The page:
(Note at 7:50 a.m. ET, April 18: We've begun a new post to track Thursday's developments.)
Investigators made progress Wednesday, as they tried to determine who planted two bombs near the finish line of the Boston Marathon, leaving three people dead and injuring about 180.
NPR's Tom Gjelten reported the big news: A senior law enforcement official told him that investigators have video of a man setting down a bag and leaving the scene. Despite conflicting reports, it turned out that the FBI had not made an arrest.
There was also good news: The New York Times reported that hospital officials said the 49 victims still at Boston-area hospitals would likely survive their injuries.
We'll update this post as news happens. See this note about how we cover events such as this.
9:19 p.m. ET. Where Things Stand.
INVESTIGATION: There were conflicting reports in the early afternoon about whether a suspect was or was not in custody. As of 2:15 p.m. ET, sources with knowledge of the investigation were telling NPR's Tom Gjelten that an arrest had not yet been made.
Law enforcement is expected to brief reporters later tonight.
Tom reports that a senior law enforcement official told him that authorities have reviewed video of a man setting down a bag and leaving the scene, but that does not necessarily make him a suspect. "We need more than that," the official said.
CNN's Deb Feyerick said what they know is the FBI has a picture of a suspect. What's unknown is whether they've even identified the suspect.
NPR's Dina Temple-Raston reports that an official familiar with the investigation told her the bomb was "a pressure cooker design with nails and ball bearings inside." And Dina said on Morning Edition Wednesday that FBI investigators thought the key clue to finding who's responsible would come from a photo or video taken by a spectator — evidence that "people don't know is important, but the FBI looks at and sees some clue." At the website of the FBI's Boston Division, officials posted this appeal for help: "If you have any information that could be of assistance, please call 1-800-CALL-FBI (prompt #3). No detail is too small."
DEATHS, INJURIES: The three people who were killed have been identified: Martin Richard was 8 years old and from suburban Dorchester. Krystle Campbell was 29 and lived in Medford, Mass. Lingzi Lu of China was a graduate student at Boston University.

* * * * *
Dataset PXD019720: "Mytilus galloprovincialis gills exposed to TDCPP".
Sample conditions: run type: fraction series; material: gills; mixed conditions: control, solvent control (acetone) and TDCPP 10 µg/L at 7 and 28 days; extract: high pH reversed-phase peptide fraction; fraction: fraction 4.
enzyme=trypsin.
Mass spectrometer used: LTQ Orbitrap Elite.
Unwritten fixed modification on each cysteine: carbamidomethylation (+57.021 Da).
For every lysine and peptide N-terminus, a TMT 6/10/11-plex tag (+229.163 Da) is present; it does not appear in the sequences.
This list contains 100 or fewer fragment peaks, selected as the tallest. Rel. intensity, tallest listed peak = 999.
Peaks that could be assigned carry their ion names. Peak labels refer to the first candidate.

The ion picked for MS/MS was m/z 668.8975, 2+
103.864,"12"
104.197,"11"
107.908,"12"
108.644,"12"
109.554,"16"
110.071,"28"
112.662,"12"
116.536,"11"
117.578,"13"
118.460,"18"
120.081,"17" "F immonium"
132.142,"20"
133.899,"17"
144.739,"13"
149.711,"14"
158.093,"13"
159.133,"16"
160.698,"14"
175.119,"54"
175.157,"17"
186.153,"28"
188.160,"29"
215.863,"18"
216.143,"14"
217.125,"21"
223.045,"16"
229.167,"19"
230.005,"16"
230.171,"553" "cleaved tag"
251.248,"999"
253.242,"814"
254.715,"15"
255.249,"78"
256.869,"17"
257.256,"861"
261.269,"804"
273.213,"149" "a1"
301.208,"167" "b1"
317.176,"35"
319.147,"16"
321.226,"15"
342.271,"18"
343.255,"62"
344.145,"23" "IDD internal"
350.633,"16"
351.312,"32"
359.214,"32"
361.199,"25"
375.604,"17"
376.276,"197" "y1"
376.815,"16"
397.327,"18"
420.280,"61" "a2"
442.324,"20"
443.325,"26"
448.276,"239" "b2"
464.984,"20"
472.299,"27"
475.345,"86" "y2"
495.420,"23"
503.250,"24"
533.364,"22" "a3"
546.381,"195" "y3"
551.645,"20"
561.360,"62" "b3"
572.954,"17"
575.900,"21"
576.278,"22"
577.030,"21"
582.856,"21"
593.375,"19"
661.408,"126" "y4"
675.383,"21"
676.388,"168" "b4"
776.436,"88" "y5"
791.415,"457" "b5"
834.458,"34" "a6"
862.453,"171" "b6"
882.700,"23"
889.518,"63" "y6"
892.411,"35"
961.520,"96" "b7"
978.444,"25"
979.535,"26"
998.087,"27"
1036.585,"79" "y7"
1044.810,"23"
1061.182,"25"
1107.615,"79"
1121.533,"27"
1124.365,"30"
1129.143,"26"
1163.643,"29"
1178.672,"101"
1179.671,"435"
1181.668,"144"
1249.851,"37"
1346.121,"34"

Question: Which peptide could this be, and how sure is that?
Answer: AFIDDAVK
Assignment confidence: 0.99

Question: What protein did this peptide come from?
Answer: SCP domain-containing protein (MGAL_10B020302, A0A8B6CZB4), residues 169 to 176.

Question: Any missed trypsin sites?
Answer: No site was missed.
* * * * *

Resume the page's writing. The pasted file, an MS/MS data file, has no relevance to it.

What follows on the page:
About 180 people were injured. The New York Times reports that 49 victims remain in area hospitals. Officials told the paper all of them are expected to survive their injuries.
Update at 7:17 p.m. ET. Briefing Cancelled:
The scheduled 8 p.m. ET. briefing has been cancelled, the Boston Police Department just tweeted.
Update at 7:17 p.m. ET. New Briefing Time:
The Boston Police Department just tweeted that the FBI will "make a brief statement" at 8 p.m. We'll bring you whatever news comes of that, as it happens.
Update at 7:12 p.m. ET. Likely All Victims At Hospital Will Survive:
The New York Times reports that hospital officials say the 49 victims still at Boston-area hospitals would likely survive their injuries.
At one point, more than 100 people were at area hospitals, so this is good news. The Times reports that 12 victims remain in critical condition.
Update at 4:31 p.m. ET. Press Briefing Postponed:
A briefing scheduled for 5 p.m. ET. has been postponed, the Boston Globe reports.
Update at 4:15 p.m. ET. Courthouse Evacuated, All Clear Given:
The John Joseph Moakley Federal courthouse in Boston was evacuated about an hour ago.
WBUR reports that the evacuation occured "because of a received bomb threat."
At about 4:15, a man waving a green flag gave the all-clear. Adam Gabbatt, of The Guardian, tweeted that a court house official said: "We had a bomb threat; the building was clear; it's being reopened for staff only."
One other thing to keep in mind, authorities are scheduled to brief reporters at 5 p.m. ET. We will live blog that press conference.
Update at 2:48 p.m. ET. Justice Says No Arrest:
The Boston Globe, which earlier reported an arrest had been made, is now walking back its report, saying the U.S. Attorney's office says no suspect has been arrested.
The AP, which also reported the arrest, has also walked back the report, saying "federal officials deny that Boston Marathon bombing suspect is in custody."
As we told you earlier:
"CNN and the AP had been reporting that there a suspect in custody — or soon would be. CNN later reversed course, however, saying that additional sources were saying no one had been taken into custody. Meanwhile, The Boston Globe was saying "an arrest is imminent." CNN later backtracked, though. And at 2:34 p.m. ET the Boston Police set the record straight, tweeting that 'Despite reports to the contrary there has not been an arrest in the Marathon attack.'"
Update at 2:40 p.m. ET. Boston Police Say There's Been No Arrest.
"Despite reports to the contrary there has not been an arrest in the Marathon attack," according to a statement just posted on the Boston Police Department's official Twitter page.
Update at 2:32 p.m. ET. CNN Backtracks; Says No Arrest Yet:
Three senior federal officials have now told her that there has not yet been an arrest, CNN contributor and former Bush administration national security adviser Fran Townsend just said on the air. Earlier, she was reporting her sources were telling her than an arrest had been made.
Update at 2:15 p.m. ET. No Arrests Yet, NPR Is Told: